Sunday, September 15, 2013

Hurricane Ingrid and the Atlantic Blob Humberto: September 15, Update A

I assume you all know by now that Dr. Who is a reality TV show? It turns out that the Time Lord’s “TARDIS”, which looks like a blue Police Box is real! Here is the TARDIS in Wales in 2013 (from Mama Alpi :-)):

And here is the TARDIS as it appeared in 1888, in the newly discovered Vincent van Gogh painting:

Thanks to io9 for this useful information! (Story at: If we could only get our hands on this time machine, we’d have no trouble figuring out the hurricane season (and I'd have won the lottery by now...)! ;-)

Hurricane Ingrid

Apparently at some point last night she had winds as strong at 85mph, but I was asleep (call me lazy, but it’s something I like to do for a few hours at least once a week ;-)) so I missed that part of her development, but I did expect some intensification overnight anyway. I rejoined the story this morning, when her winds were officially back down to 75mph (central pressure 987mb) and she looked like this in the visible and IR satellite images:

Not quite what I expect a hurricane to look like in the satellite images! And this is acknowledged by the NHC too: “ALTHOUGH INGRID DOES NOT RESEMBLE A CLASSIC HURRICANE IN SATELLITE PICTURES”. She does have pretty good circulation in the lower half of the troposphere and there is a very little bit in the upper troposphere, so it almost looks like she’s teetering on the edge of strong Tropical Storm/weak cat 1 storm now.  However, if you look in the middle levels of the troposphere, she does not really have a tropical storm structure (and hence not a hurricane) because her vorticity is no longer an isolated blob:

It looks like she is getting some of her oomph (technical term ;-)) from other parts of the atmosphere, including TS Manuel, which made landfall near Manzanillo this morning with winds of about 70mph, and brought about 22.4” (569mm) of rain in 24-hours in Chilpancingo, Mexico.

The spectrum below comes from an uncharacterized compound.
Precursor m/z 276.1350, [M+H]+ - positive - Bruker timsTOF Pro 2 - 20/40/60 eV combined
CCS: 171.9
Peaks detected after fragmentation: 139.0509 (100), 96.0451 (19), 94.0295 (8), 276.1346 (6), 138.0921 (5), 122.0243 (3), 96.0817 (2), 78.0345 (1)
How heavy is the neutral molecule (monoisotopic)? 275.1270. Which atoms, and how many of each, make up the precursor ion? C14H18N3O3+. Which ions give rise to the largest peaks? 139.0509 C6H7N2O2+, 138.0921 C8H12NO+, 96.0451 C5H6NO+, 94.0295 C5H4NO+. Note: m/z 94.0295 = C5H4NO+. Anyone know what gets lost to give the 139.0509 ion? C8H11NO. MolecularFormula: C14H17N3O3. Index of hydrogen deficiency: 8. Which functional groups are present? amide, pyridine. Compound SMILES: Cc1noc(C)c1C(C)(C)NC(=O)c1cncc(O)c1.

Ingrid is now centered at 22.9N, 96.1W in the Gulf, heading NW at a very very slow 3mph and is expected to make landfall tomorrow. For Mexico, Ingrid, along with TS Manuel, means rain, floods, landslides:

(photo of TS Manuel impact in Mexico from the BBC today: To be hit by two storms (even if they are Tropical Storms) on two consecutive days is tough!

Atlantic Blob Humberto

The NHC give him an 80% chance of re-developing into a Tropical Storm. He is currently centered close to 27N, 40.8W, heading in a North-westward direction. It does look like he is trying to re-develop, but the convection has not yet fully returned and he doesn’t look like a Tropical Storm:

Water temperatures are now around 27 deg C, so they are warm enough for convection to be generated, but it looks like there is some more dry air now which has prevented the convection from returning fully. There is very strong wind shear, so this convection is mostly to the northeast of the center. Wind shear looks like it will remain strong for at least another day (possibly a little longer). There is also very little circulation in the middle levels of the troposphere (from image above), so further proof that he is not quite a Tropical Storm.

More fascinating insights tomorrow! (and good luck to the Mexicans!!).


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DISCLAIMER: These remarks are just what I think/see regarding tropical storms - not the opinion of any organization I represent. If you are making an evacuation decision, please heed your local emergency management and the National Hurricane Center's official forecast and the National Weather Service announcements. This is not an official forecast. If I "run away, run away" (Monty Python), I'll let you know.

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